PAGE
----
Basic administration using the Service Management Facility (SMF)
By Glynn Foster-Oracle on Aug 07, 2012
The Service Management Facility (SMF), first introduced in Oracle Solaris 10, is a feature of the operating system for managing system and application services, replacing the legacy init scripting start-up mechanism common to prior releases of Oracle Solaris and other UNIX operating systems. SMF improves the availability of a system by ensuring that essential system and application services run continuously even in the event of hardware or software failures. SMF is one of the components of the wider Oracle Solaris Predictive Self Healing capability, improving application resiliency in a typical data center environment.
An Overview of SMF
SMF is the software framework that is responsible for managing services on a system—whether they are critical system services essential to the working operation of the system or application services, such as a database or Web server.
Each service has a well-defined state (enabled, disabled, offline, maintenance) and usually a relationship to other dependent services that are required to be running on the system first. This provides a key benefit in that services can be started in parallel during system start up, resulting in a much faster boot when compared to the legacy init framework, which is only able to start processes in sequence and must wait until they complete. Each service is usually started by the SMF master restarter daemon, svc.startd, though this task can be delegated to an alternative restarter, as is the case for internet services delegated to inetd.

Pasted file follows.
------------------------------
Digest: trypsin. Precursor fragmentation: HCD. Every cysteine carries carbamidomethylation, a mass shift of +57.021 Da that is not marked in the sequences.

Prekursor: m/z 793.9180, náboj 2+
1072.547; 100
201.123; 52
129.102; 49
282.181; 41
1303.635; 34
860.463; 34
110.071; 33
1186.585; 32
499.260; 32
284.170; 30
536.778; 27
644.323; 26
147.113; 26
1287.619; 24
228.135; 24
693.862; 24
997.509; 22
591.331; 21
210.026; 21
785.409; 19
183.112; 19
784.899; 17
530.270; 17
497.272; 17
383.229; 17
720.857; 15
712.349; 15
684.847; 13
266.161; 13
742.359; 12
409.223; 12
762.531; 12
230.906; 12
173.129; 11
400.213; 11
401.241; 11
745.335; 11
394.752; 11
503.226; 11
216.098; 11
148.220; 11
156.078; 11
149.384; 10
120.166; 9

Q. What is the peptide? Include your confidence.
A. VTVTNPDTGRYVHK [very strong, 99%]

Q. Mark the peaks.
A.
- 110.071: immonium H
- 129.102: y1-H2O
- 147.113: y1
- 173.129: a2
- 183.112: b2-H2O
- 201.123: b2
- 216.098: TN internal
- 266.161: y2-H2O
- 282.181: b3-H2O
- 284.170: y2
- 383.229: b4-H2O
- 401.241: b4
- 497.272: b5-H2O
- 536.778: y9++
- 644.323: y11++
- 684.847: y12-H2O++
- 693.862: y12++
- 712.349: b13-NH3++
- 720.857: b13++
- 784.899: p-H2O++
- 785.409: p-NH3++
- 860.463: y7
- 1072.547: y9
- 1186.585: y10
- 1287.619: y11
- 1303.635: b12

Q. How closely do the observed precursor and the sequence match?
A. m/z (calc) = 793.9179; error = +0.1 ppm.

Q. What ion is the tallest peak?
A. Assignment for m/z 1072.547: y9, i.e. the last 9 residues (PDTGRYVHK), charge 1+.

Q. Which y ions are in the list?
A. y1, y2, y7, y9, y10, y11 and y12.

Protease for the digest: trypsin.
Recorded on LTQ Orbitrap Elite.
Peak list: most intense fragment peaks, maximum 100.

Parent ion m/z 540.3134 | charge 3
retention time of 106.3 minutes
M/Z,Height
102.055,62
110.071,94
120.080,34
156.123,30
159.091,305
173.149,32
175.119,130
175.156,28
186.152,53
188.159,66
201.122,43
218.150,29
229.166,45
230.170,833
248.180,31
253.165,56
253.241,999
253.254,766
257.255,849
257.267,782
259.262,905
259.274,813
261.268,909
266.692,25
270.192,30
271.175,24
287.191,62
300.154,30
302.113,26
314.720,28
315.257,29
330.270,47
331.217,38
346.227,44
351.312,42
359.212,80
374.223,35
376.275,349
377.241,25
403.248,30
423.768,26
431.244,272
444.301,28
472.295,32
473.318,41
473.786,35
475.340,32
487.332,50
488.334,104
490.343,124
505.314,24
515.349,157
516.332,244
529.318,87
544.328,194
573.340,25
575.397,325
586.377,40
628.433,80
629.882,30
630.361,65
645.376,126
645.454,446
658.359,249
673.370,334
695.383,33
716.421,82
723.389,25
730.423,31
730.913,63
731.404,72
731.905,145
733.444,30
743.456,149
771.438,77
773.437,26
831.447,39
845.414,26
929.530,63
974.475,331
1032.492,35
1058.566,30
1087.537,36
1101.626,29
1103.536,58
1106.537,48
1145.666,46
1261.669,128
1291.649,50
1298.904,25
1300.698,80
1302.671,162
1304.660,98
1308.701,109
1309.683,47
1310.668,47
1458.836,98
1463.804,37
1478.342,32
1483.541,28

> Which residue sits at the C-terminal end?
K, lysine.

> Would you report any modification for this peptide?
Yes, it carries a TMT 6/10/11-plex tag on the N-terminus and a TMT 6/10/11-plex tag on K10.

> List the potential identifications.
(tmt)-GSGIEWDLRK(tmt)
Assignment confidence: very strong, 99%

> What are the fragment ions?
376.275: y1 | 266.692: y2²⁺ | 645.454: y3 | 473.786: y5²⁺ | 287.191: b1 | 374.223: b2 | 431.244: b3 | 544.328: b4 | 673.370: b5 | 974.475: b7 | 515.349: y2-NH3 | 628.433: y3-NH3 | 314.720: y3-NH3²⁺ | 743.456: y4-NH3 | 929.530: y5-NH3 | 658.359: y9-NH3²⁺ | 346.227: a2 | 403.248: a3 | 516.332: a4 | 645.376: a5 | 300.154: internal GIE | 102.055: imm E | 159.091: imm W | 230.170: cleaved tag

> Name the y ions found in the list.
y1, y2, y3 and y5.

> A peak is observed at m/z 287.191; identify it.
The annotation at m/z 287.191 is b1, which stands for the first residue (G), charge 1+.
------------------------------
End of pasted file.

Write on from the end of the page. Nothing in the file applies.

Behind the scenes of each service is a service manifest that describes some basic information about the service, what service dependencies are required, any required service configuration, and how SMF should start and stop the service. A service, once started, can start several different processes that are tied together as part of a service contract. This means that an administrator needs to manage only the higher-level service, rather than worrying about a series of individual processes and what start order might be required by those processes. If a service fails for any reason, whether during a hardware or software fault, SMF will automatically detect the failure and restart the service and any dependent services.
For the rest of the article, head on over to OTN and read Introducing the Introducing the basics of the Service Management Facility (SMF) on Oracle Solaris 11.